This is found to be the main cause for the dropping of the sex ratio also, which slipped from 97 women for every 100 men in 1921 to 92.7 in 1991 and about 89 women for every hundred men now in 2006. It is termed as the most ironic example of slanting the female to male ratio. Just a day back I was going through a report published by the United Nations Fund for Preventing Abortion which was released a year back in October 2005. Only some heartless person would just read this report and toss it away casually. It quotes one Ranu from Northern India who married at the age of 18 and was forced to asphyxiate her first two baby girls merely because her husband, one Muktar, didn’t want the girls and threatened to divorce her. The tragedy didn’t end here because she was forced to terminate two later pregnancies as the foetuses were again females.
This is not the only malpractice to show harassment and discrimination against women. Rape, acid throwing, burning, making sexual advances towards colleagues are a few of the other common aberrations. While the urban legends are diminishing gradually, the rural legends are still there. In rural areas, the upper class Hindus make the lives of the lower caste women miserable. The women belonging to lower castes are often maltreated in the form of medieval barbarity at the hands of the upper class Hindus. It happens in India that the poor Dalit girls are forced to run naked on full moon nights and are forced into the Devdasi system of prostitution. Sarita Bai of Kotpuli village was raped by a custodian of the law and in other incidents females are gang-raped at religious places like a temple of Jodhpur.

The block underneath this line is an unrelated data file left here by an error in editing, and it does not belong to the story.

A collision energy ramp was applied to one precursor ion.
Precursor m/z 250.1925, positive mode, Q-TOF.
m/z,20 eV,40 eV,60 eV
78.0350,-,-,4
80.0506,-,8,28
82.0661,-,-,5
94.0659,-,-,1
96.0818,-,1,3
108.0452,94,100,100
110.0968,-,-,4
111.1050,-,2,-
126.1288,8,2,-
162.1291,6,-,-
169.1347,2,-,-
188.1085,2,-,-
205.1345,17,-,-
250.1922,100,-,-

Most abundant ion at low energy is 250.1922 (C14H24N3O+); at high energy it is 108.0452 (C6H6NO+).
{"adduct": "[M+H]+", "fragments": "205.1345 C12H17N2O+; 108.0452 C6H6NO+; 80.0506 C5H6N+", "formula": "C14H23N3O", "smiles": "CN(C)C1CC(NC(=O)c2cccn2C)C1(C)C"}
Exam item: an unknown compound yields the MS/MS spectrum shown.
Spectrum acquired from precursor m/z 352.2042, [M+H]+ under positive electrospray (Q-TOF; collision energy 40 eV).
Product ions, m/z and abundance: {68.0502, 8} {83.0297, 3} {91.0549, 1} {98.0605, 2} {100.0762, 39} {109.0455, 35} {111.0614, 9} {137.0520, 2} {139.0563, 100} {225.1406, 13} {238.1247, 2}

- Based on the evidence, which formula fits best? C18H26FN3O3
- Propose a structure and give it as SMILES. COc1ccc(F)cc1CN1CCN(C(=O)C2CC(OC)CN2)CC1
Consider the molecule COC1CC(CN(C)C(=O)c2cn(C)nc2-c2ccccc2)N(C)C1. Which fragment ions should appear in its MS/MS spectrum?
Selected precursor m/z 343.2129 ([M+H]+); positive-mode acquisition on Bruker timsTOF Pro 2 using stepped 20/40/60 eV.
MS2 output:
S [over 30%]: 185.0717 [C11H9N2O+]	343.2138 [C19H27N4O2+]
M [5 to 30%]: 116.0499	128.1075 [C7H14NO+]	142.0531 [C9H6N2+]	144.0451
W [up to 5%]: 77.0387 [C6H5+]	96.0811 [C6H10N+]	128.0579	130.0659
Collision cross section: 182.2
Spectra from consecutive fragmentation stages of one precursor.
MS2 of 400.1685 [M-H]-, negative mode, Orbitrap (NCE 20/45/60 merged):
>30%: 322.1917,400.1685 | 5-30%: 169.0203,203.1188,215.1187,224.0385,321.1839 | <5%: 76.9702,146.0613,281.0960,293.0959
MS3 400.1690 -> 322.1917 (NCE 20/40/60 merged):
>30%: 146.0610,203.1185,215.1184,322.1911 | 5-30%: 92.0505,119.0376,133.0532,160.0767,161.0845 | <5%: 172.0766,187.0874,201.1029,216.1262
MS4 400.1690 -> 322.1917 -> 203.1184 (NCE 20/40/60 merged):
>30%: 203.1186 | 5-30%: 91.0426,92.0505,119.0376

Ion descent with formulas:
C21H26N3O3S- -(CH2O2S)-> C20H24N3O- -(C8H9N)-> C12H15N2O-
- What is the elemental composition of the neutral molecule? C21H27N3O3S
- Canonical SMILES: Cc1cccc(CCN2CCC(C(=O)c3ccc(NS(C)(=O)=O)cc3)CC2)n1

The Chief Justice of the Madras High Court Justice A P Shah inaugurated a Mahila Court (women’s court) in Cuddalore just a couple of days back, which in fact is the eighth in a row. The worthy judge reminded the audience that India had endorsed the Convention on Elimination of all forms of Discrimination Against Women (CEDAW) in 1993 and also that the constitution not only grants equality for women but also empowers the state to prevent discrimination against women. A P Shah was courageous enough to confess that female sex slavery and forced prostitution, forced marriage and bride burning were still in prevalence. The question is, would it be sufficient just to admit all this and then close one’s eyes?
Merely offering ‘equal opportunity’ is not sufficient. The most important thing is to provide the fair sex, a discrimination- and prejudice-free environment with immense amount of respect and cooperation by their male colleagues, otherwise bosses would keep making sexual advances against girls like fearful Flying Officer Anjali Gupta, who would remain on the run from pillar to post to save their honour.